minstrel: Hmmmmmmm--a period looking guitar?

Tim Connor timcon at flash.net
Tue Mar 14 22:07:10 PST 2000

It depends to some extent on exactly which part of "period", and on how
narrowly you define "guitar."  The lute as we have it now (seven or more
courses) is very late period.  An oud is probably more like the lute of
the high middle ages (except that Europeans probably added frets, which
ouds don't have).  There are direct ancestors of the guitar that date to
the 13th C.--they would have four or five courses, very small bodies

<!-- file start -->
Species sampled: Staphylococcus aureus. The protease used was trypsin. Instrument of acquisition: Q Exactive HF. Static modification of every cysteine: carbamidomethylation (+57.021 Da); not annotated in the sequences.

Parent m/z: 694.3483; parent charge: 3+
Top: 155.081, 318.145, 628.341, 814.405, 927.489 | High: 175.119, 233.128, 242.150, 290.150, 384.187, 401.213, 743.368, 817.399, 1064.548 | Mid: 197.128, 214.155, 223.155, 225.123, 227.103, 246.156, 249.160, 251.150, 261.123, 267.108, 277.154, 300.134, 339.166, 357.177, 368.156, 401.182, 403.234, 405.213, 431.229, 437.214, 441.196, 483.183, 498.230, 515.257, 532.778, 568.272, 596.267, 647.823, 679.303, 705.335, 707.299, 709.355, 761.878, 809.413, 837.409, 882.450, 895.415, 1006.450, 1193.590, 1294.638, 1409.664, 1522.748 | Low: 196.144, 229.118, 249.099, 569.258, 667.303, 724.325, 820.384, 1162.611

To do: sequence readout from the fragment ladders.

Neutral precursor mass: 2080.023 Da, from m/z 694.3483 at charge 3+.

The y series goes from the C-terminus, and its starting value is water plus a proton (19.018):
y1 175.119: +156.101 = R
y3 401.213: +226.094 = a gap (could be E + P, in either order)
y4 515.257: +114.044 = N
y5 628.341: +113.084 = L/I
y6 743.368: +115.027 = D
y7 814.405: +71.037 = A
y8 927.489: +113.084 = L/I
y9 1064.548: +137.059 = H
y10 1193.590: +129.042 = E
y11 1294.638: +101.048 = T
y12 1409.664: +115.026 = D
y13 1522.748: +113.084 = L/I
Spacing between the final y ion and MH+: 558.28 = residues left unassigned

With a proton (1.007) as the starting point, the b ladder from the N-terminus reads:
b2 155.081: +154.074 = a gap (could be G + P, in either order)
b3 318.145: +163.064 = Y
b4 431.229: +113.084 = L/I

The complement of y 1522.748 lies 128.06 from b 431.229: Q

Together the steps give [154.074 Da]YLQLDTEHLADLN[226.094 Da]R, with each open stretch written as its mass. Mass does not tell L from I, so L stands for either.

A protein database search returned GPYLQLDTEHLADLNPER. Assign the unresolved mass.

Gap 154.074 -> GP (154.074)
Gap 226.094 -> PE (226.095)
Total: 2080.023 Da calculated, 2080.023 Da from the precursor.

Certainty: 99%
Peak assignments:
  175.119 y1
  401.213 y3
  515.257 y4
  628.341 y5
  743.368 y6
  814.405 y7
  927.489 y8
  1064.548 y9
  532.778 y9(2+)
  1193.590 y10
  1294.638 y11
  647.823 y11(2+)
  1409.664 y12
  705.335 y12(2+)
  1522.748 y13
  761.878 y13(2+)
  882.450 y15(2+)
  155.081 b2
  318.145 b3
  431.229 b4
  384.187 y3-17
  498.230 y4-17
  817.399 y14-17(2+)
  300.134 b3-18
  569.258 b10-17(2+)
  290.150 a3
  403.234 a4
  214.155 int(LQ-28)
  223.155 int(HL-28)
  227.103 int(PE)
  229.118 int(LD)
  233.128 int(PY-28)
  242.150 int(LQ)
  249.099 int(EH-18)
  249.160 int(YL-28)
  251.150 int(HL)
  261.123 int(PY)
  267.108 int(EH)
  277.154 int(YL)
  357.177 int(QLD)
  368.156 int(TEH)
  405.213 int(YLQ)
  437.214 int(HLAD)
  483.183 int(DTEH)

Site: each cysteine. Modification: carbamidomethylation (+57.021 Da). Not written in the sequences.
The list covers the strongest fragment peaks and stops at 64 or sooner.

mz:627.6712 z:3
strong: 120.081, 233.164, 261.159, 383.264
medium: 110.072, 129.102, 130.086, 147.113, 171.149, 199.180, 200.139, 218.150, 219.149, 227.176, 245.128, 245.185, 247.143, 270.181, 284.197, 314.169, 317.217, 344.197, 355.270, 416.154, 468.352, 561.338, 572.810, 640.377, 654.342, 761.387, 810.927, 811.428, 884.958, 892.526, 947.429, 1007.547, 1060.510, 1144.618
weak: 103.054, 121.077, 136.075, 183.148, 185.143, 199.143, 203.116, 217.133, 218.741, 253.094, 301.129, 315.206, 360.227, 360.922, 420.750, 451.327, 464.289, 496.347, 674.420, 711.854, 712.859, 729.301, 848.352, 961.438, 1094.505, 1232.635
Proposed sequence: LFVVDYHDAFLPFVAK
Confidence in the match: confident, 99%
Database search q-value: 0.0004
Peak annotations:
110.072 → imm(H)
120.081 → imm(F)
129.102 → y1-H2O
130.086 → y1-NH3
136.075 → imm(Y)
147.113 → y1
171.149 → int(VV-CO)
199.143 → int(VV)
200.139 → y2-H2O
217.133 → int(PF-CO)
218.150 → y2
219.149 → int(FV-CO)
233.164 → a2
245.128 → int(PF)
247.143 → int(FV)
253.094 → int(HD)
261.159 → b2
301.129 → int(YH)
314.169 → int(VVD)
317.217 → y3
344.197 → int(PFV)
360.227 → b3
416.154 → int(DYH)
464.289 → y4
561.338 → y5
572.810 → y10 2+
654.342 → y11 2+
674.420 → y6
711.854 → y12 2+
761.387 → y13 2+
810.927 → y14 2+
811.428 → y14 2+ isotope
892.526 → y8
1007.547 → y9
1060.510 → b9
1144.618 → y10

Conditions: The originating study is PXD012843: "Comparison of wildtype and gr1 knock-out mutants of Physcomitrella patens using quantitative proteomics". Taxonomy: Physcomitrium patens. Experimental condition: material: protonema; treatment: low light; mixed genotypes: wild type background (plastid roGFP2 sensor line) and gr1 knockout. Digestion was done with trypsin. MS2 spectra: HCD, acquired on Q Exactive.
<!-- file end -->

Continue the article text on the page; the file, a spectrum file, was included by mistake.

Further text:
(not necessarily figure 8 shaped), and gut strings.  The Latin American
cuatro and vihuela are probably the closest modern equivalents, and can
be had quite cheaply (try e-bay--I saw a cuatro there going for $139). 
You could also use a child-sized guitar, a tenor guitar, or a baritone
ukelele.  I got a child size guitar at a garage sale, modified the
bridge and peghead to take four double courses (and friction pegs), put
a rosette in the soundhole, and voila--early guitar (sort of).  At
least, it'll do until I can afford something better.  Total cost about
$50.  Detailed instructions available on request.

Modern mandolins and citterns have steel strings, so are not really
guitar like--also, they're tuned in fifths so the fingerings are
unfamiliar (early guitars do seem to have been tuned in fourths with a
third in the middle, like the four high strings of a modern guitar). 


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